There is a certain disgust that wells in one’s mind at the unmitigated brutality of the Law Society’s embarrassing and inhuman tactics in pursuing its tunnel vision campaign to score against Harry. It is going for the win at all cost. Markin, who never stole a base in his life, is merely collateral damage. The LSUC’s shameless harassment of Joseph Markin raises other questions: how is the LSUC able to get away with it? What is the moral imperative in categorically pursuing Markin and Kopyto? Both these issues deserve comment. The LSUC writes the rules of the game, selects the umpire, chooses the venue, manages the scoreboard, calls the shots and broadcasts the game’s results with extensive commentary from its sportscasters. In other words, the fix is in.
LSUC Has Monopoly Stranglehold over Who Can Play
The oldest and most powerful regulating professional body in North America, seldom reined in by the courts and pumped full of millions of dollars paid by lawyers on pain of suspension from practice, the Law Society Club has few practical limits to its monopoly stranglehold over who can play. And its team usually consists of practiced and well-trained All-Stars. The game’s rules are also twisted in the LSUC’s favour.
Recall LSUC Investigator Greenaway’s response in his testimony to Harry’s question to him as to whether the LSUC would consider Harry attending Joe Markin’s daughter’s wedding in breach of the LSUC’s non-association order. He said, remarkably, that he doesn’t know. If he doesn’t know, who does? Who knows the limits of its authority on or off the playing field? Such uncertainty creates anxiety, confusion and fear within the professions that the LSUC regulates. The Law Society’s virulence and fixated single-mindedness is apparent from the wording of its order forbidding Markin from associating with Harry “in any way”. Harry is clearly deemed to have a contagious disease. Harry must be isolated from Joe because Joe might catch it.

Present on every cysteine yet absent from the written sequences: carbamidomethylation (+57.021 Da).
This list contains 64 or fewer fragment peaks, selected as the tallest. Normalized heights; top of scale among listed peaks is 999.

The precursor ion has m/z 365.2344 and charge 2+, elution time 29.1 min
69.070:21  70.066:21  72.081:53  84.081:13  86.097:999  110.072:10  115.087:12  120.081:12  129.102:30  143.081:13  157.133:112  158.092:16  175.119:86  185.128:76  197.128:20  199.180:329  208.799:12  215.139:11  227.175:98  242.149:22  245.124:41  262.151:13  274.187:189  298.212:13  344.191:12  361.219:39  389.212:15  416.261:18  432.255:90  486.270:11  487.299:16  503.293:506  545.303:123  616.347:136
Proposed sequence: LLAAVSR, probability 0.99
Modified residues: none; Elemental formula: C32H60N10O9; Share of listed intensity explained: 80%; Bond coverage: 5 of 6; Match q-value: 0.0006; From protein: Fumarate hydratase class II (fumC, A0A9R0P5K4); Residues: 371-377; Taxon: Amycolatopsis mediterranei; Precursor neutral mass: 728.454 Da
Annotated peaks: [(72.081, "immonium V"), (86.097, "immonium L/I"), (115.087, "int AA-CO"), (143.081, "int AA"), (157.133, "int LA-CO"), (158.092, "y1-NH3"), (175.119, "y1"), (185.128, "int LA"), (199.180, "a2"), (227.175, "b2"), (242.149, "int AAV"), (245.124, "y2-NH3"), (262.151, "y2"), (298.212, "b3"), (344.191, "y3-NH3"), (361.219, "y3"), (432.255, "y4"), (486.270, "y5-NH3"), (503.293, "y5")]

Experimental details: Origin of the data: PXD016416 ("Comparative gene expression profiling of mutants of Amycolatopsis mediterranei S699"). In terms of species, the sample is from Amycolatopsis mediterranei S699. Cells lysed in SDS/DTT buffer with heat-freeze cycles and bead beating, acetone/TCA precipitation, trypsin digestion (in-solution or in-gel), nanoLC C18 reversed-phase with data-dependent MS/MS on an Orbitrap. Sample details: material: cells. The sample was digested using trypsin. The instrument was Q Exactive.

The Law Society’s order, overbroad and therefore illegitimate, goes well beyond the LSUC’s statutory mandate. It is also in breach of the Charter of Rights’ guarantee of freedom of association. Equally important, it exposes the perverse mindset of the LSUC which is acting like a fanatical sect (think of the Church of Scientology) which forbids contact with persons expelled from its membership on pain of the offender herself or himself being expelled as well. No contact with the hostile outside world or you too will be excommunicated!
Ask your Lawyer What He Thinks of the LSUC
Ask your own lawyer what he thinks of the LSUC. Its “feed the hungry” program (one lunch a week) and pretensions of protecting the public interest scarcely mask its covert role in enforcing mindless obedience to rules so broad that a dozen Mack trucks could easily whiz through them undetected. Who you are and who you know, not what you do, are the key determinants of how the LSUC exercises its virtually unfettered discretion in its regulatory functions of the legal game. Self-delusion; that is, serving the interest of the legal profession while pretending to or actually believing it is serving the public interest, is inherent in the LSUC’s expansionist and controlling culture. The LSUC now employs over 500 employees compared to only a dozen in 1950.
The privileged elites of the legal profession, who were conceived between silk sheets to the manor born, condemn Harry and lawyers like Joseph Markin for providing legal representation to those toiling in the field unable to afford lawyers’ price-fixing fees. But what does the LSUC have to offer the majority of the public who can’t afford to assert and protect their legal rights? Is half a loaf not better than none at all? This question is not even asked, let alone answered, in the vision held by “neutral” adjudicators like Blight. With a history of representing government bodies before boards and commissions, Blight is so narrowly focused on details that the context of the cases including the absence of alternatives to most of Harry’s clients, is not even open for consideration.
What is truly morally reprehensible? To provide unauthorized services so that a person can at least have some access to the legal system? Or to just close your eyes and disenfranchise that person of the ability to seek the protection of the law, one of the most fundamental obligations of a civilized society? Who stands to be condemned morally? Harry Kopyto whose entire life has been inspired by a vision of justice? Or those who define what is morally right by requiring compulsive obedience to black letter rules written by and designed to protect the privileged few?
For the LSUC prosecutors’ team, the game is being played in their hometown with the Umpires being former members or supporters of their team while still integrated into their booster clubs. A fair game, it is not. But the game ain’t over until the fat lady sings. And there are still a few innings left to play before the scoreboard flashes the final results.